Wednesday, October 02, 2002

Frosty Friday at the UN

I have to admit that global warming is a topic close to my heart. But my reasons are not the usual. I’m a full-blooded sceptic when it comes to global warming. I don’t believe the theory. In fact, I suspect that the world is actually still going through a long cooling period that began tens of thousand of years ago – a view that was the scientific consensus until recently.

So why am I interested in global warming? Well, first there’s my amateur love of palaeontology. I have what amounts to an abiding childhood interest in natural history: everything from the amphibians that came before the dinosaurs to the mammals that took over following the Great Extinction. For me, the BBC series, Walking with Dinosaurs and Walking with Beasts were godsends.

Now, if you’re interested in palaeontology, you must necessarily take notice of climate change. Indeed, climate change is one of the key elements in evolutionary adaptation throughout the world’s history. It was often solely responsible for large-scale extinction and innovations among various animal species. The history of evolution, therefore, is often a history of climate change, and both take place very slowly.

But they have more than just their long-term nature in common. One thing you learn from palaeontology is just how precarious the science itself is. What appears as certain fact one year, is quickly refuted the next. And this brings me to my second reason for following the whole global warming story: the philosophy of science.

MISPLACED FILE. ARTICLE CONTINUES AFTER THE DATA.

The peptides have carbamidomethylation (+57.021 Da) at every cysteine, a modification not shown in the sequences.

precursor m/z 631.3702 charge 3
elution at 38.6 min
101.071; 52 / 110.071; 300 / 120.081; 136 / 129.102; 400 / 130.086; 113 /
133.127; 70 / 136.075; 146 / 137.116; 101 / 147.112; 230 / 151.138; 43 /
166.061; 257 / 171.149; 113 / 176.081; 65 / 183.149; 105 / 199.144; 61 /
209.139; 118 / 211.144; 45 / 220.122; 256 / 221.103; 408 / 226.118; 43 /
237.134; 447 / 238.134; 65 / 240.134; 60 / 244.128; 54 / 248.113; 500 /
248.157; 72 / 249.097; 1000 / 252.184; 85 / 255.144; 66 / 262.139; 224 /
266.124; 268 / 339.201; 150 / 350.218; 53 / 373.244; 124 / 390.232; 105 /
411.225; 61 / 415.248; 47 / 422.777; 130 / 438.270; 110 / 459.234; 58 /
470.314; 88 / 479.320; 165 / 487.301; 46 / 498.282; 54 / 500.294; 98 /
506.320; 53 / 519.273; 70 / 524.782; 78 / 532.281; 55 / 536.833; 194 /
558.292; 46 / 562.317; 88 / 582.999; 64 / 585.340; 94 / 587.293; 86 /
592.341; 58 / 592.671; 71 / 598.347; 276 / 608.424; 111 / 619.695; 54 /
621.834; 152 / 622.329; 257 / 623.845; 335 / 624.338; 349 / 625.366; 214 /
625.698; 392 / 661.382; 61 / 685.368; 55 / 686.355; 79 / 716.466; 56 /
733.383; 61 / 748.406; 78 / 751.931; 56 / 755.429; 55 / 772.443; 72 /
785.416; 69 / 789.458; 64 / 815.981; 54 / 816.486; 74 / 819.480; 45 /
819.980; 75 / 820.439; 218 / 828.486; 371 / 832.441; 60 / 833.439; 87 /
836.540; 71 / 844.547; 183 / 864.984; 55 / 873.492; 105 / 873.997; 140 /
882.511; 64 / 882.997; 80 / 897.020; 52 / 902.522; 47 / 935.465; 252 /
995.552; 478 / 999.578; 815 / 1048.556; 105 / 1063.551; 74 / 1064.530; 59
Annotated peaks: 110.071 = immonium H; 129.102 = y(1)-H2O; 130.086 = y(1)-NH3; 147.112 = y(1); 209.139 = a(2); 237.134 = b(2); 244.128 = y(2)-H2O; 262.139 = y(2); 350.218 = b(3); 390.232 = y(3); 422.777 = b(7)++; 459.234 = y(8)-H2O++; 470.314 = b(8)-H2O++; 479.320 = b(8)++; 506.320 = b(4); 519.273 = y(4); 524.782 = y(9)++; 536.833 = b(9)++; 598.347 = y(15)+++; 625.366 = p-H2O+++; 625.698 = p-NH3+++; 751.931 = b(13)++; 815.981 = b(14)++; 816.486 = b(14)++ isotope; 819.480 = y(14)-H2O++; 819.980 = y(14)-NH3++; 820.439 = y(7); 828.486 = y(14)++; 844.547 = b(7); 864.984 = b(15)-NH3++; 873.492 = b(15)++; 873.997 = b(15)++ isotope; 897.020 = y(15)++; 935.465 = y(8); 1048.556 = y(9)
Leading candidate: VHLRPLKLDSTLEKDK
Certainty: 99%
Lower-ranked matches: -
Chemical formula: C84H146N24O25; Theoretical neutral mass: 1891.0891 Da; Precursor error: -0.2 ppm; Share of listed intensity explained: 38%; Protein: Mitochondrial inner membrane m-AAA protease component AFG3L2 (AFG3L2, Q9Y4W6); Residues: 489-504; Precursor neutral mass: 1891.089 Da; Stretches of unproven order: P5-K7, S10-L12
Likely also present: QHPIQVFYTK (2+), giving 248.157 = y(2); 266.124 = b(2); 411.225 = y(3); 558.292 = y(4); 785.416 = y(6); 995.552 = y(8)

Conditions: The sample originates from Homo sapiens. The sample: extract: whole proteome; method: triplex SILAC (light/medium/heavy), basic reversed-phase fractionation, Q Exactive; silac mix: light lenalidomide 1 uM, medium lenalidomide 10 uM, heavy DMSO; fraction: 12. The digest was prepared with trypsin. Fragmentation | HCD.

On this point, let me provide a bit of background. The philosophy of science is not about the subject of a particular science, but about the methods, the limits and the validity of science itself. In the days of the classical Greeks, science was synonymous with knowledge based on logical deductions from a foundational assumption. The key element in Greek science, as laid out by Aristotle, was that the topic under study did not change. Science was concerned with unchanging nature. As a result, science itself was limited to understanding. In the modern world, the world of Descartes, science changed substantially. If the Greeks were concerned with understanding, the moderns were concerned with manipulation. The Greeks sought to contemplate nature, including human nature, in its generalities, while the moderns look for abstract laws that can be applied to particulars with the intent of altering reality. As such, science changed from certain but limited knowledge to probable but broad hypotheses.

The effect is that modern science actually knows nothing. The scientist’s endless task is to posit plausible theories, which other scientists then spend their lives ripping apart. Of course I exaggerate a bit here, but this is the general idea. For moderns, knowledge is more about probabilities and theories than understanding. This allows science a much greater range of subject matter, but it also means that any modern scientist who tells you he has proven something is lying ever so slightly.